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Code-Switching in the Gospel of Mark

February 5, 2018

I have just finished reading a valuable study of the use of various languages in the Gospel of Mark: Alfredo Delgado Gómez, “¡Levántate! ¡Ábrete! El Idiolecto de Marcos a la Luz de la Sociolingüística,” Estudios Eclesiásticos 93 (2018), 29-86.

Delgado Gómez first introduces some key concepts from linguistics, including particularly language “code-switching,” the deliberate use/incorporation of foreign words.  Then, in the main part of the article, he analyses this phenomenon in Mark.  But he also analyses the nature of Mark’s Greek, seeking to place it in the social register of the late first century CE.

In Mark, a narrative written in Koine Greek, we have the use of Aramaic, Hebrew, and Latin terms.  Why?  Delgado Gómez offers what seem to me sound, balanced, and considered answers that contribute to our understanding of the historical and social situation reflected in Mark.

Essentially, Delgado Gómez argues that the use of words/expressions from these various other languages was deliberate, not “linguistic interference” where a writer’s use of one language is affected by prior exposure to another.  The net effects include dramatic realism in the narrative (e.g., as in the instances where we have Semitic expressions on Jesus’ lips).

For readers able to handle Spanish sufficiently, I strong recommend this article.  And I wish that the author might make a translation available for a wider readership!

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  1. chriszeichmann permalink

    Ah, I published an article on the same topic just a few months before:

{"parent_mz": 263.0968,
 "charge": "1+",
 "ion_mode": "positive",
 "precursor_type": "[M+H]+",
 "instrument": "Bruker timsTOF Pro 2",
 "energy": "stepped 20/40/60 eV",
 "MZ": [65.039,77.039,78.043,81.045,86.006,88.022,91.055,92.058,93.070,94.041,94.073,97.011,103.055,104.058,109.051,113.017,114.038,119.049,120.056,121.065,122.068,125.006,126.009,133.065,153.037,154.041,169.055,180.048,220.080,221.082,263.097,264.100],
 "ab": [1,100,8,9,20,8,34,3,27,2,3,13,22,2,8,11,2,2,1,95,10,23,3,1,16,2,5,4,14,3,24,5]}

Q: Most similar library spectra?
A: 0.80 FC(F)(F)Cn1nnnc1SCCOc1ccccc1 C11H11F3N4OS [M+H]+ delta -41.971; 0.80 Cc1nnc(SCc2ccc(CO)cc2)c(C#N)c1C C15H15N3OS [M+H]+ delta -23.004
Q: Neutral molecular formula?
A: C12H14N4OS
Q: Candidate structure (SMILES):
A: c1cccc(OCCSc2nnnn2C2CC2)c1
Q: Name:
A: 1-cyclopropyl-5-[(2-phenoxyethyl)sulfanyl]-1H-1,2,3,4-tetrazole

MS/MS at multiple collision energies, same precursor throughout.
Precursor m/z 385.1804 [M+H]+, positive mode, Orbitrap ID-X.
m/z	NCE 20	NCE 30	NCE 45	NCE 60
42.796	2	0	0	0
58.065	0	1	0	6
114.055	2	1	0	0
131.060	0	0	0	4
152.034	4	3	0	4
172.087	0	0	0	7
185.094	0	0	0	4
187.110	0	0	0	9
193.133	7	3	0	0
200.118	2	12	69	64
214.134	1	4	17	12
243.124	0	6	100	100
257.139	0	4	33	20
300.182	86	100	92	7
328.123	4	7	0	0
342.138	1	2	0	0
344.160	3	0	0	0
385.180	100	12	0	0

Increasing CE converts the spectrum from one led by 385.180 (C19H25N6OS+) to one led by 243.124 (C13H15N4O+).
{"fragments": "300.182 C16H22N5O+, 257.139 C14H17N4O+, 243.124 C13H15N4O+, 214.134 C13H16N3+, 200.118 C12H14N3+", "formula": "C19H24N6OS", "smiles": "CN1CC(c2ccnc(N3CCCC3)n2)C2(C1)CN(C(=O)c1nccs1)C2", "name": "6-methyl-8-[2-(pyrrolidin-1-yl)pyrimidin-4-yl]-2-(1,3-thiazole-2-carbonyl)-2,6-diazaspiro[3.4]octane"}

I’ll have to check this one out!

  2. Mark Lamas Jr. permalink

    Hi Larry, thanks for this resource. I’ve just put in for a copy over ILL. Does Delgado Gómez name all instances of transliteration in Mark as “code-switches”? If so, does he make an account for the various uses of transliteration where a deliberate usage makes little sense (e.g. μόδιος or ξέστης)? Do these not just reflect the Koine register of c. 70CE? Mark’s use of the ὅ ἐστιν construction seems to me a legitimate use of the term “code-switch” in Mark since its clearly deliberate. Looking forward to reading this article and thanks again.


  3. Benjamin D Haupt permalink

    Thanks for treating this phenomenon in the Gospel of Mark. I am exploring this phenomenon in Tertullian when he uses Greek in his Latin writings and how it affected his biblical citations. Code-switching was common in Latin writers, especially Cicero. James Adams is the standard for Latin literature: Bilingualism and the Latin Language, New York: Cambridge University Press, 2003. In my research, I also came across this study which is relevant for your Markan research and a good English resource for your non-Spanish audience: Sang-Il Lee, Jesus And Gospel Traditions In Bilingual Context : A Study In The Interdirectionality Of Language. Berlin: De Gruyter, 2012. One question for you: in my study of Tertullian, I have been amused and intrigued by the way copyists of Tertullian’s writings attempted to deal with his code-switching. Sometimes they copied what must have been Greek letters correctly, while at other times they attempted Greek letters but ended up writing nonsense. Yet other copyists just opted for transliteration. Have you looked at what the manuscript tradition did with this phenomenon in Mark? I found that critical apparati treated code-switchings inconsistently and so had to go back to individual manuscripts. Thanks again for your blog!

    • Benjamin: To my knowledge, the “foreign” words in Mark and other NT writings were, from the point of composition, transliterated into Greek letters, and then transmitted in this form thereafter.

  4. Jim permalink

    With the writer of GMark utilizing the code-switching technique (highlighted by Gomez), does this give any hint as to what kind of education/training this gospel writer may have had?

    • Jim: We have to keep in mind two interesting things: (1) “Mark” seems to have been skilled in some literary devices (such as code-switching), but (2) his level of Koine Greek was pretty vernacular, not high-status.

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